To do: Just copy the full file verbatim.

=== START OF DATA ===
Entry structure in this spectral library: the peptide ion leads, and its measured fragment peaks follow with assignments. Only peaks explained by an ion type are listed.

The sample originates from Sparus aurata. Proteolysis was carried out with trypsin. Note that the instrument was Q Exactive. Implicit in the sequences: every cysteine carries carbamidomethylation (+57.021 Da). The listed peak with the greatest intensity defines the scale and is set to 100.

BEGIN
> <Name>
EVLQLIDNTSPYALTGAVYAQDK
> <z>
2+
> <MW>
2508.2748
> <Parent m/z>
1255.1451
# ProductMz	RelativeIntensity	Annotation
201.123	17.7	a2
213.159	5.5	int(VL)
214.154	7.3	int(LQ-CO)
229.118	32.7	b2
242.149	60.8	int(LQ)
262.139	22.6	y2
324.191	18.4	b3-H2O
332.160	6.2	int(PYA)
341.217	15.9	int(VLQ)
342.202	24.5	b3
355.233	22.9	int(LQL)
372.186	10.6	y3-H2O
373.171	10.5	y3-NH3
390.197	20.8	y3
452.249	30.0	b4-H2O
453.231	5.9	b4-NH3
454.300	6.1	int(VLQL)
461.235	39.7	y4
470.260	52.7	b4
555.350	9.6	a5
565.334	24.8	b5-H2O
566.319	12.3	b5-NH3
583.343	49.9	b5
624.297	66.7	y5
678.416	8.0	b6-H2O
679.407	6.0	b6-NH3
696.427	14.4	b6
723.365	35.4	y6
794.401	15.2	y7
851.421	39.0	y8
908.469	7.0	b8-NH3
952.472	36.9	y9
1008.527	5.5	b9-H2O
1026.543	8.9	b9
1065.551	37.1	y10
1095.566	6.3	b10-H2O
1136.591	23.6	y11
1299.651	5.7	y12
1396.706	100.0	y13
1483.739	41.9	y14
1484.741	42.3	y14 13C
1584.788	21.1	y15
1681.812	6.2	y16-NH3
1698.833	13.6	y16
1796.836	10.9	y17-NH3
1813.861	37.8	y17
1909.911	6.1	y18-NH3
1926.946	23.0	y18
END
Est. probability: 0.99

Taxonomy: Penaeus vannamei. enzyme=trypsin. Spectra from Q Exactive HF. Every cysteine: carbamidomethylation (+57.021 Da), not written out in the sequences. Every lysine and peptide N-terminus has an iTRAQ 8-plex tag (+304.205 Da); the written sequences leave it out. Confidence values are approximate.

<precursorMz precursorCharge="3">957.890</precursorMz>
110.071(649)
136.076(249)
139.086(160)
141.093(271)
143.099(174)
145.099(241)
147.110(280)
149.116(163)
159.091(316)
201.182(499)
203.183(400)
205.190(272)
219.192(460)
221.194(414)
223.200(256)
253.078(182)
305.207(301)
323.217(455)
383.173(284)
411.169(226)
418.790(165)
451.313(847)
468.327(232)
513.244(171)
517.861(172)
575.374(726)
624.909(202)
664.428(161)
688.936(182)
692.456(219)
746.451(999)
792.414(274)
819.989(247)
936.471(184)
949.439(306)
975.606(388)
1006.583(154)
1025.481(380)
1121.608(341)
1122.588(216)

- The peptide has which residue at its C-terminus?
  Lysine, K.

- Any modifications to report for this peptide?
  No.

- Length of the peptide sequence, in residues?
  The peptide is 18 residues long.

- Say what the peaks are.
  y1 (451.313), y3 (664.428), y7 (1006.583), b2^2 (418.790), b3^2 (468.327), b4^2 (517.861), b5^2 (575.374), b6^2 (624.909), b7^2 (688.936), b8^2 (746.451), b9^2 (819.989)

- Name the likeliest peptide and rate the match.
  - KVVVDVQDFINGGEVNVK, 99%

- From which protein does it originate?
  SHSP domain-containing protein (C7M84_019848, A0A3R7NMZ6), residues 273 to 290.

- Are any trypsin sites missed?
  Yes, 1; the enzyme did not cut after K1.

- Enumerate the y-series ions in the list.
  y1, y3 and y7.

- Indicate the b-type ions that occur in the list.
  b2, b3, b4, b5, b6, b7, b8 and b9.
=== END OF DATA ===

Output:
Entry structure in this spectral library: the peptide ion leads, and its measured fragment peaks follow with assignments. Only peaks explained by an ion type are listed.

The sample originates from Sparus aurata. Proteolysis was carried out with trypsin. Note that the instrument was Q Exactive. Implicit in the sequences: every cysteine carries carbamidomethylation (+57.021 Da). The listed peak with the greatest intensity defines the scale and is set to 100.

BEGIN
> <Name>
EVLQLIDNTSPYALTGAVYAQDK
> <z>
2+
> <MW>
2508.2748
> <Parent m/z>
1255.1451
# ProductMz	RelativeIntensity	Annotation
201.123	17.7	a2
213.159	5.5	int(VL)
214.154	7.3	int(LQ-CO)
229.118	32.7	b2
242.149	60.8	int(LQ)
262.139	22.6	y2
324.191	18.4	b3-H2O
332.160	6.2	int(PYA)
341.217	15.9	int(VLQ)
342.202	24.5	b3
355.233	22.9	int(LQL)
372.186	10.6	y3-H2O
373.171	10.5	y3-NH3
390.197	20.8	y3
452.249	30.0	b4-H2O
453.231	5.9	b4-NH3
454.300	6.1	int(VLQL)
461.235	39.7	y4
470.260	52.7	b4
555.350	9.6	a5
565.334	24.8	b5-H2O
566.319	12.3	b5-NH3
583.343	49.9	b5
624.297	66.7	y5
678.416	8.0	b6-H2O
679.407	6.0	b6-NH3
696.427	14.4	b6
723.365	35.4	y6
794.401	15.2	y7
851.421	39.0	y8
908.469	7.0	b8-NH3
952.472	36.9	y9
1008.527	5.5	b9-H2O
1026.543	8.9	b9
1065.551	37.1	y10
1095.566	6.3	b10-H2O
1136.591	23.6	y11
1299.651	5.7	y12
1396.706	100.0	y13
1483.739	41.9	y14
1484.741	42.3	y14 13C
1584.788	21.1	y15
1681.812	6.2	y16-NH3
1698.833	13.6	y16
1796.836	10.9	y17-NH3
1813.861	37.8	y17
1909.911	6.1	y18-NH3
1926.946	23.0	y18
END
Est. probability: 0.99

Taxonomy: Penaeus vannamei. enzyme=trypsin. Spectra from Q Exactive HF. Every cysteine: carbamidomethylation (+57.021 Da), not written out in the sequences. Every lysine and peptide N-terminus has an iTRAQ 8-plex tag (+304.205 Da); the written sequences leave it out. Confidence values are approximate.

<precursorMz precursorCharge="3">957.890</precursorMz>
110.071(649)
136.076(249)
139.086(160)
141.093(271)
143.099(174)
145.099(241)
147.110(280)
149.116(163)
159.091(316)
201.182(499)
203.183(400)
205.190(272)
219.192(460)
221.194(414)
223.200(256)
253.078(182)
305.207(301)
323.217(455)
383.173(284)
411.169(226)
418.790(165)
451.313(847)
468.327(232)
513.244(171)
517.861(172)
575.374(726)
624.909(202)
664.428(161)
688.936(182)
692.456(219)
746.451(999)
792.414(274)
819.989(247)
936.471(184)
949.439(306)
975.606(388)
1006.583(154)
1025.481(380)
1121.608(341)
1122.588(216)

- The peptide has which residue at its C-terminus?
  Lysine, K.

- Any modifications to report for this peptide?
  No.

- Length of the peptide sequence, in residues?
  The peptide is 18 residues long.

- Say what the peaks are.
  y1 (451.313), y3 (664.428), y7 (1006.583), b2^2 (418.790), b3^2 (468.327), b4^2 (517.861), b5^2 (575.374), b6^2 (624.909), b7^2 (688.936), b8^2 (746.451), b9^2 (819.989)

- Name the likeliest peptide and rate the match.
  - KVVVDVQDFINGGEVNVK, 99%

- From which protein does it originate?
  SHSP domain-containing protein (C7M84_019848, A0A3R7NMZ6), residues 273 to 290.

- Are any trypsin sites missed?
  Yes, 1; the enzyme did not cut after K1.

- Enumerate the y-series ions in the list.
  y1, y3 and y7.

- Indicate the b-type ions that occur in the list.
  b2, b3, b4, b5, b6, b7, b8 and b9.